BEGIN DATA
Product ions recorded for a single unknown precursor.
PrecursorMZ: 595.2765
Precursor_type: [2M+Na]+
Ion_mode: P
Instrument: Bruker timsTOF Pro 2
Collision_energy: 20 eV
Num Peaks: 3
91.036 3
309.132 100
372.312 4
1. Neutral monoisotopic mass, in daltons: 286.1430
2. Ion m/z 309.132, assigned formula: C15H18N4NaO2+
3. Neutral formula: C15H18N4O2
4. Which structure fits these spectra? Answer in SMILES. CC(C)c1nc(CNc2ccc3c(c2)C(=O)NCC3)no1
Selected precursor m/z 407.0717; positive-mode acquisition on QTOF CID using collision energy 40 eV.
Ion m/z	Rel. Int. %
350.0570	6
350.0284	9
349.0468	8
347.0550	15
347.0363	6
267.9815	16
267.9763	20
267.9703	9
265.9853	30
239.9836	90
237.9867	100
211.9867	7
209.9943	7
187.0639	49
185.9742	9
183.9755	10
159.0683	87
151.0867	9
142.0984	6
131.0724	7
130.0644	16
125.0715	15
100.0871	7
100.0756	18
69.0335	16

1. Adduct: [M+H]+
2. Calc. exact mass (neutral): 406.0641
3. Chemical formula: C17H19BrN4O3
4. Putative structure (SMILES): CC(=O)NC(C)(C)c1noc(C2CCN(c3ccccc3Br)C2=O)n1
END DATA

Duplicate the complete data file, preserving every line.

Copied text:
Product ions recorded for a single unknown precursor.
PrecursorMZ: 595.2765
Precursor_type: [2M+Na]+
Ion_mode: P
Instrument: Bruker timsTOF Pro 2
Collision_energy: 20 eV
Num Peaks: 3
91.036 3
309.132 100
372.312 4
1. Neutral monoisotopic mass, in daltons: 286.1430
2. Ion m/z 309.132, assigned formula: C15H18N4NaO2+
3. Neutral formula: C15H18N4O2
4. Which structure fits these spectra? Answer in SMILES. CC(C)c1nc(CNc2ccc3c(c2)C(=O)NCC3)no1
Selected precursor m/z 407.0717; positive-mode acquisition on QTOF CID using collision energy 40 eV.
Ion m/z	Rel. Int. %
350.0570	6
350.0284	9
349.0468	8
347.0550	15
347.0363	6
267.9815	16
267.9763	20
267.9703	9
265.9853	30
239.9836	90
237.9867	100
211.9867	7
209.9943	7
187.0639	49
185.9742	9
183.9755	10
159.0683	87
151.0867	9
142.0984	6
131.0724	7
130.0644	16
125.0715	15
100.0871	7
100.0756	18
69.0335	16

1. Adduct: [M+H]+
2. Calc. exact mass (neutral): 406.0641
3. Chemical formula: C17H19BrN4O3
4. Putative structure (SMILES): CC(=O)NC(C)(C)c1noc(C2CCN(c3ccccc3Br)C2=O)n1